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A Year after China’s Admission to the WTO

Posted December. 11, 2002 22:33,   


▽Opening schedule gets more brutal〓China is the only WTO member country whose fulfillment of its marketing opening promise is being checked every year for 8 years after it became a member. The more demanding the conditions for market opening, and the more brutal the timeline for opening, the more resistance China is expected to put up.

According to the Korean embassy in Beijing, most of China’s major markets are supposed to be opened within 5 years after it joined the WTO. When it comes to the opening of regional markets, big cities like Shanghai, Beijing and Shenzhen will take the lead, followed by provincial cities. For instance, with respect to trading in wian that foreign banks have been most interested in, it will be allowed within 2 years of admission to the WTO for Chinese corporations, and within 5 years for the general public.

The economic leadership in China lowered the import tariffs for about 5,000 items starting this past January, thereby cutting the average tariff rate from last year’s 15.3% last year to 12%. 2,300 related laws and regulations have been revised.

Concerns over unexpected side effects of market opening, however, left the financial and service industry sectors almost untouched. Last month Japan’s Dai-Ichi Life Insurance and Germany’s Geling Insurance announced that they would finally pull out of the Chinese market. Now the timeline for opening in this sector got much tighter.

▽The ability of the 16th National Congress of the Communist Party of China to control the economy is to be tested〓A year after China joined the WTO, the number of foreign investors has increased by about 20% over the previous year. It is evidence that foreign entrepreneurs did not think that the WTO would have a serious impact on the Chinese economy.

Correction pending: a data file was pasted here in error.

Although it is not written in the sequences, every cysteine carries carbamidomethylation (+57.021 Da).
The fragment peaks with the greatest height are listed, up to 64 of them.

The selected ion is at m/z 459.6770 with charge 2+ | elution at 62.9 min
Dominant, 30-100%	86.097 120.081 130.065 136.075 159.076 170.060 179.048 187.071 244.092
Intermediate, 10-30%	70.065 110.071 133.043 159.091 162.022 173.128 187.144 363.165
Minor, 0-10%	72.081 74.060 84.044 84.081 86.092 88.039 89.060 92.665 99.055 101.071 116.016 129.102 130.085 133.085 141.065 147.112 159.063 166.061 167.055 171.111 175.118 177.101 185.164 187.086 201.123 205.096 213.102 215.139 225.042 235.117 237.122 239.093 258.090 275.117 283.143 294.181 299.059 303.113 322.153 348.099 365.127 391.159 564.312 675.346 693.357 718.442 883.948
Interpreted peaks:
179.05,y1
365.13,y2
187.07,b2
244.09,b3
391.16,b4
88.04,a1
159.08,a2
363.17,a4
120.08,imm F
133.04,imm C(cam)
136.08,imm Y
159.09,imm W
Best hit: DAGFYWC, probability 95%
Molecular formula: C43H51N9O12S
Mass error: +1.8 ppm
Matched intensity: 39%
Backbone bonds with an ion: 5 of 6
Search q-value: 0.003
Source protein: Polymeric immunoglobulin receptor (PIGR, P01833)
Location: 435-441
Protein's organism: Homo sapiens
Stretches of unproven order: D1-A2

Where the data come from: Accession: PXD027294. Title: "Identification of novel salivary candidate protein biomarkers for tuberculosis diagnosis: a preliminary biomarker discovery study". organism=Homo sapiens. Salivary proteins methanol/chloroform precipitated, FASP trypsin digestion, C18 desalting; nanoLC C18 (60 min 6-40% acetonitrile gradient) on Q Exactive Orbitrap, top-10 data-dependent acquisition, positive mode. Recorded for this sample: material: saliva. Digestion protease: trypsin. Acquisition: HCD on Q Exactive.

Despite the lowered tariff barrier, the trade balance surpluses are expected to increase by about $10 billion over last year. Two thirds of goods imported by China are raw materials for export, and in fact, they have been exempt from tariffs since before its admission to the WTO.

It is, however, unclear whether the Chinese economy will fare well under the WTO system. China’s President, Hu Jintao, said at the 16th Chinese Communist Congress, “We will quadruple our GDP by 2020.” This goal can be achieved only if the Chinese economy grows by 7% every year. To achieve this target while opening areas with great repercussions like the financial, service, and agricultural sectors will require considerable wheeling and dealing in terms of policies. China’s economic experts predict that China will △ reinforce non-tariff restrictions as it limited the import quota for automobiles to $8 billion a year, or △ make the most of retaliatory measures such as imposition of anti-dumping tariffs. Prior to its admission to the WTO, there were only three cases of anti-dumping investigations per year on the average, but after China became a WTO member, there were 9 such cases in just 10 months.

The knotty problem is the elimination of non-performing debts and the reform of state-owned enterprises, which are sure to worsen in the process of market opening. Mr. Mansu Ji of the Korea Institute of International Economic Policy worried “To keep growing by more than 7%, the government will rely more on expenditures, and therefore the public finance sector, which has been said to be sound, may get insolvent.”

Young-Ee Lee Rae-Jeong Park yes202@donga.com ecopark@donga.com